Border Patrol Agent
One of the most crucial parts of minimizing illegal immigration and travel into the United States is protecting the border. Border Patrol Agents work for U.S. Customs and Border Protection, guarding approximately 6,000 miles of our borders with Mexico and Canada. If you're willing to live in these parts of the country and want to keep our borders safe, this may be a great job option for you.
To find out how you can work as a border patrol agent, or other relevant career in criminal justice, contact the schools listed in our directory. By comparing several programs, you can be sure to choose the right one before you enroll!
Border Patrol Agent Job Description
Border Patrol Agents are responsible for many different tasks in the course of their jobs. You may have to check vehicles and people as they enter the country to ensure that they can legally be there. In addition, you must watch for people trying to bring weapons and illegal drugs into the country. Of course, one of the most significant parts of your job is preventing illegal immigrants from entering the country; this includes making sure that they are not being smuggled in or hidden.
As a Border Patrol Agent, you can have a huge influence on the safety and security of our country's borders. And it's not just on our southern border that illegal immigration is an issue; recent news articles point out the illegal immigration issue exists along our northern border as well.
On a day-to-day basis, your job duties may change depending on the needs of US Customs and Border Protection. You may spend long periods of time on foot, on bike, or in a vehicle. Since the terrain varies all along the border, you may get around in a variety of ways to work as efficiently as possible. The agency has a thorough border protection protocol that you must follow.
In addition, traffic checkpoints and transportation checks may be major parts of your new career. You may stop incoming cars, check them for illegal contraband, and check the interior of trains, buses, and other types of transportation. If you find someone or something that should not be entering the country, you may have to conduct arrests and transport suspects to the local law enforcement office. If you come across drugs or weapons, you may have to seize them and fill out reports on your discovery.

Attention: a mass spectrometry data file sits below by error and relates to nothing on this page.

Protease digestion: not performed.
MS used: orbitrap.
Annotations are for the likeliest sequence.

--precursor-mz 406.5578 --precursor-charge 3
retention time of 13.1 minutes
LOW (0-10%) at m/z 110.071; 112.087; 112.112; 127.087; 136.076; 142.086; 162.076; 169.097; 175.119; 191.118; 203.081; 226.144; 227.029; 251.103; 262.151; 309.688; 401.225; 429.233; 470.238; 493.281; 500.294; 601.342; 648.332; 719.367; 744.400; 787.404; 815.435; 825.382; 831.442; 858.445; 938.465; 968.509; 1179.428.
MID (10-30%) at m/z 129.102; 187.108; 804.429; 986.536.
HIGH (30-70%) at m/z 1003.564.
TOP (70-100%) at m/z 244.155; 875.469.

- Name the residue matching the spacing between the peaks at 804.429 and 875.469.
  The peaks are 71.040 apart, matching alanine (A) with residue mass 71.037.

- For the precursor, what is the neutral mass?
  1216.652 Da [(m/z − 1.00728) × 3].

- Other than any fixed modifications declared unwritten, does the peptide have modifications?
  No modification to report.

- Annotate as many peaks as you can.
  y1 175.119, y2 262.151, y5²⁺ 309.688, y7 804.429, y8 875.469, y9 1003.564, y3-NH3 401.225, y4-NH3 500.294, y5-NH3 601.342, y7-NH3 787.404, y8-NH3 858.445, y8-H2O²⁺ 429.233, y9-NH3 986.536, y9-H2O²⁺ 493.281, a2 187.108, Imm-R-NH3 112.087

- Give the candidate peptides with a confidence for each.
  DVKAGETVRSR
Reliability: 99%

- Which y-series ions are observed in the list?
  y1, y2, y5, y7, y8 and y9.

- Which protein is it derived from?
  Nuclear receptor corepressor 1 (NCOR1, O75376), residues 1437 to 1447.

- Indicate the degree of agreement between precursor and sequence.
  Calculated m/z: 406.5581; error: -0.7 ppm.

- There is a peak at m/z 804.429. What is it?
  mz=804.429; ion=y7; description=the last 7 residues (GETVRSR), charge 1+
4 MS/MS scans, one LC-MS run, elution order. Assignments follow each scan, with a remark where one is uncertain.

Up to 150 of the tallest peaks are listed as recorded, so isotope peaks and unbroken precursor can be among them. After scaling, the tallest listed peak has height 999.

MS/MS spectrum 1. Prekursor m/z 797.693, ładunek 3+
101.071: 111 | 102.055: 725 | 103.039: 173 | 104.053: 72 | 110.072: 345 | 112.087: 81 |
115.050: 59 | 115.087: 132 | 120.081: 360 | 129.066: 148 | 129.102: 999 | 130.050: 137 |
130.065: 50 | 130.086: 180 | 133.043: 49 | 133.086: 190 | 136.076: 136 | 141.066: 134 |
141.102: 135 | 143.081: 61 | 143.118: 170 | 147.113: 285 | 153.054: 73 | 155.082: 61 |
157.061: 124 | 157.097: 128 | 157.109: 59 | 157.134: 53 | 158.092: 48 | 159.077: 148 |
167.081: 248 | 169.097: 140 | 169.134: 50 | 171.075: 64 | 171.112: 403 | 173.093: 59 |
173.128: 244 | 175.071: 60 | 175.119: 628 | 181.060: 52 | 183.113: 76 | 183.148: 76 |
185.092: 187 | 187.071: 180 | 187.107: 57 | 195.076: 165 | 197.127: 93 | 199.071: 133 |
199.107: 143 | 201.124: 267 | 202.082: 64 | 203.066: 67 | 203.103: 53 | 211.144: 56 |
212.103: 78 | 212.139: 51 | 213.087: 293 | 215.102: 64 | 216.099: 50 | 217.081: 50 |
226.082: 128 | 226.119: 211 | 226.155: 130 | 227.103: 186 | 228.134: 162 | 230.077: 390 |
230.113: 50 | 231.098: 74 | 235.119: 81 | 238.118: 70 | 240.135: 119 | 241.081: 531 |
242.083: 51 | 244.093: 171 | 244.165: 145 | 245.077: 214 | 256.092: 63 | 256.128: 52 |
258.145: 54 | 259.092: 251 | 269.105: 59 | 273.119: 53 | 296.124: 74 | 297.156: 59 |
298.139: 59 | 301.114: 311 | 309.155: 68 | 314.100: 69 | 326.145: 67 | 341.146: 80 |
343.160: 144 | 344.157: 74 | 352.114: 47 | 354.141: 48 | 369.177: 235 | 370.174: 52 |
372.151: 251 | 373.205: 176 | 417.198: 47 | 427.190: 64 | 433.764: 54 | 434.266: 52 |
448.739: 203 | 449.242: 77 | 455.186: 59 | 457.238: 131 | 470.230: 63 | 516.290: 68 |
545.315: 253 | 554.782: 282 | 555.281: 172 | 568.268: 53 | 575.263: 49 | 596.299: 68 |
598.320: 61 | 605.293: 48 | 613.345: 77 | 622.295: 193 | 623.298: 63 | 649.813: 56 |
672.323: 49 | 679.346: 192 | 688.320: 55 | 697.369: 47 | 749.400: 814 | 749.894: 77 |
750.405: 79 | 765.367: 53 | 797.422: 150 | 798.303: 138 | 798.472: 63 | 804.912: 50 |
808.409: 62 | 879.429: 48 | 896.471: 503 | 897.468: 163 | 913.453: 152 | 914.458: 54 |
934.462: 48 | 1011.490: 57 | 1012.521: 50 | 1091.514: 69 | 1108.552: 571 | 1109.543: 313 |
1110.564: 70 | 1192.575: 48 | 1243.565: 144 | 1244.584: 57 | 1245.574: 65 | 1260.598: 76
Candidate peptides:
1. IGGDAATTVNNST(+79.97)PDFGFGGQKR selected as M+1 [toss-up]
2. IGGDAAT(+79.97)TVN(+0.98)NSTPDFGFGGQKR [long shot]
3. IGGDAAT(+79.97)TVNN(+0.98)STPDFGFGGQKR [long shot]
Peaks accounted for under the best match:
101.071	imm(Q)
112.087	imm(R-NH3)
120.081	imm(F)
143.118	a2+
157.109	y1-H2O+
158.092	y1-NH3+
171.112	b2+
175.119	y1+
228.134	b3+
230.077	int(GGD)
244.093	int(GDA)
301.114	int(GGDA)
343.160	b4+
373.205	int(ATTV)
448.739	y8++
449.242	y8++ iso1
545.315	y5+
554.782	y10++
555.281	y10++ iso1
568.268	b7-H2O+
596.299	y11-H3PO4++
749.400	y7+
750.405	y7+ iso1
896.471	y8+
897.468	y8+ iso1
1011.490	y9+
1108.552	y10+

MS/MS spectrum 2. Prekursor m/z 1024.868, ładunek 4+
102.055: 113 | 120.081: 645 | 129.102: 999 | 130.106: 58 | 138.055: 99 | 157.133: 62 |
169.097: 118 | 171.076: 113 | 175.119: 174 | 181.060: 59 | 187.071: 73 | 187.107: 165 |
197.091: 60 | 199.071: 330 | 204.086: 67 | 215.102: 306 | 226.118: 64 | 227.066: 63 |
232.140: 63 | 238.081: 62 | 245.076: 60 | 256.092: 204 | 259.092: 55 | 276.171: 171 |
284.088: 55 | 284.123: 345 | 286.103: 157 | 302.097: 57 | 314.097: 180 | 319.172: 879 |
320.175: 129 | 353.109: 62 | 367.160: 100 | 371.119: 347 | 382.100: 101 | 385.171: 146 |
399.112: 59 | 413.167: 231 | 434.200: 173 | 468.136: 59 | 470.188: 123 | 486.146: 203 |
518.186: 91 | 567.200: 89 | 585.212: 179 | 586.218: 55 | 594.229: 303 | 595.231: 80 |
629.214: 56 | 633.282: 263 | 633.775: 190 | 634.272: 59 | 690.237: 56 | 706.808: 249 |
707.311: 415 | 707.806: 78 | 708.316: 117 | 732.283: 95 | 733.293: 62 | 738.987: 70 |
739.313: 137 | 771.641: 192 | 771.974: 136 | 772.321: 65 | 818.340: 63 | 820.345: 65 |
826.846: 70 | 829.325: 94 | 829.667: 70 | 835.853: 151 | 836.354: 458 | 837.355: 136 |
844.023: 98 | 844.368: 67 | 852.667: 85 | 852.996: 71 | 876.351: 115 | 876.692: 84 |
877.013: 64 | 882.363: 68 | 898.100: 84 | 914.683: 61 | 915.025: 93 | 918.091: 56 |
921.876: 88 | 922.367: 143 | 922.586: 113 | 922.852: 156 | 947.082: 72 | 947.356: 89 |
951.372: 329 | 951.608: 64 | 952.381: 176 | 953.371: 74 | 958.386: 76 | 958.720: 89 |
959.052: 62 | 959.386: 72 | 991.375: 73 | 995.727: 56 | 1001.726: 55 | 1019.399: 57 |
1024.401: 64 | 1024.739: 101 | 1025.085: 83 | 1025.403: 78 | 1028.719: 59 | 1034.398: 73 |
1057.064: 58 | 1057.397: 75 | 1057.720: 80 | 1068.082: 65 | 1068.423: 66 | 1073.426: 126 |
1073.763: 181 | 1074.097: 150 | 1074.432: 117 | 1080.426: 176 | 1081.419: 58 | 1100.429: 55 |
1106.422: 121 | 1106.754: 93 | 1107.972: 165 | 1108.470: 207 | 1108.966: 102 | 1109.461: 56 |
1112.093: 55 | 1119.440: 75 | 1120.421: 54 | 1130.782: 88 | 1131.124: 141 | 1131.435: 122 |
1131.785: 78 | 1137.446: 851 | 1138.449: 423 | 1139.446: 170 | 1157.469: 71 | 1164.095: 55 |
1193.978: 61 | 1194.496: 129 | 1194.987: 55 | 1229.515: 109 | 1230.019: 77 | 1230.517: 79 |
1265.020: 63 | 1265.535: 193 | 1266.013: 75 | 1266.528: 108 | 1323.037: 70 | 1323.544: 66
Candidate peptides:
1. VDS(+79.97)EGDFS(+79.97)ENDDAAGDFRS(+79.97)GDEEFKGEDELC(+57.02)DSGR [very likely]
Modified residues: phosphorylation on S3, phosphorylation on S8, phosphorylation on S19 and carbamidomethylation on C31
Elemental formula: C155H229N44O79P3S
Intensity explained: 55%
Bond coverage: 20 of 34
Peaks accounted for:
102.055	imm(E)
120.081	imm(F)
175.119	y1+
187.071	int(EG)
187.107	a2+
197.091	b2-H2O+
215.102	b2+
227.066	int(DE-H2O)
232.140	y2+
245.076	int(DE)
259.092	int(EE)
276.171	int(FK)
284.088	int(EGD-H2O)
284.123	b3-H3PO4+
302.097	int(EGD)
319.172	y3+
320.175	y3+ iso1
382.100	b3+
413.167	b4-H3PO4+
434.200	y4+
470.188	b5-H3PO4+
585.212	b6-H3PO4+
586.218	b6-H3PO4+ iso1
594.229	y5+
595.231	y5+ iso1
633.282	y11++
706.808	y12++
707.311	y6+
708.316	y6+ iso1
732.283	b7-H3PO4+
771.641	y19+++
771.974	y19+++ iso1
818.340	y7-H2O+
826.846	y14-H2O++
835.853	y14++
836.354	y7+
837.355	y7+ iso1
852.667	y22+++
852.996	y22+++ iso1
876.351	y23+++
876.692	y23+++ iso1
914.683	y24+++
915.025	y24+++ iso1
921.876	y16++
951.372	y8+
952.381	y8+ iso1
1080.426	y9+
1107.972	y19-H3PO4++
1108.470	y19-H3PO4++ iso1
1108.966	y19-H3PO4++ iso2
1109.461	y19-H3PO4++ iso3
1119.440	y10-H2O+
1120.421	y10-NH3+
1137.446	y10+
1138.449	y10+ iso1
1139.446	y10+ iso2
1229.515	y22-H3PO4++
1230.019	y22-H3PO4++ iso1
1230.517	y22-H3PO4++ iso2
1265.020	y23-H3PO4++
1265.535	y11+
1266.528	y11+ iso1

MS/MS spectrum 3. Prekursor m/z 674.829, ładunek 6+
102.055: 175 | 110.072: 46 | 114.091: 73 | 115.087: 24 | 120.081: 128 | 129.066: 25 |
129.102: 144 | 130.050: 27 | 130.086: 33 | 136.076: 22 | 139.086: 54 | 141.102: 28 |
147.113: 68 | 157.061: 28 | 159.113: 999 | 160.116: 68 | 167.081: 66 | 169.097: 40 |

How to Become a Border Patrol Agent
Border Patrol Agents are hired at a variety of levels. These levels determine your possible promotions as well as your minimum and maximum salaries. The lowest level you can qualify at is the GL-5 level. You can qualify by having work experience in leadership, stressful situations, and working with the public. Law enforcement experience can be helpful, but it is not necessary. At this level, a bachelor's degree in any field can also make you qualified for a border patrol agent job.
At the GL-7 level, you need one year of law enforcement experience. This work experience must include making arrests, using firearms safely, working courteously with the public, making prompt decisions in law enforcement situations, and maintaining a network of informants. If you do not have the required work experience, you can qualify with a bachelor's degree and one year of graduate-level education in criminal justice or a related field. The GL-9 level is the only level that requires experience and does not allow you to qualify via education.
Upon making it through the hiring process, you may be expected to attend a rigorous training program. Training takes place at the US Border Patrol Academy in New Mexico. You'll complete 58 days of training while learning about immigration laws, marksmanship, and physical fitness. If you do not speak Spanish, you may need to complete 40 additional days of training to learn Spanish. You may be tested rigorously on your skills before you get assigned to a spot on the border.
Border Patrol Agent Salary and Career Outlook
In recent years, illegal immigration has become an even bigger problem in the United States. The government is under lots of pressure to stop the problem in its tracks and keep our borders secure. As a result, the job outlook for Border Patrol Agents may be very good. The job outlook may be better for those who are already fluent in Spanish or who have experience in immigration law.
Your potential salary range depends on what level you get hired at. Border patrol agents are hired on a latter, starting and progressing from GL-5, to GL-7, to GL-9, to GS-11 and GS-12. According to the Office of Personnel Management, the average starting salaries for border patrol agents at the GL-5 level starting in December 2017 were $52,583, including locality and overtime pay. Those at the GL-7 level get starting salaries of $62,949 as of December 2017. 2018 starting salaries at the GL-9 level are $70,784. As you gain experience as a Border Patrol Agent and get more seniority, you may be able to increase your salary and move up levels.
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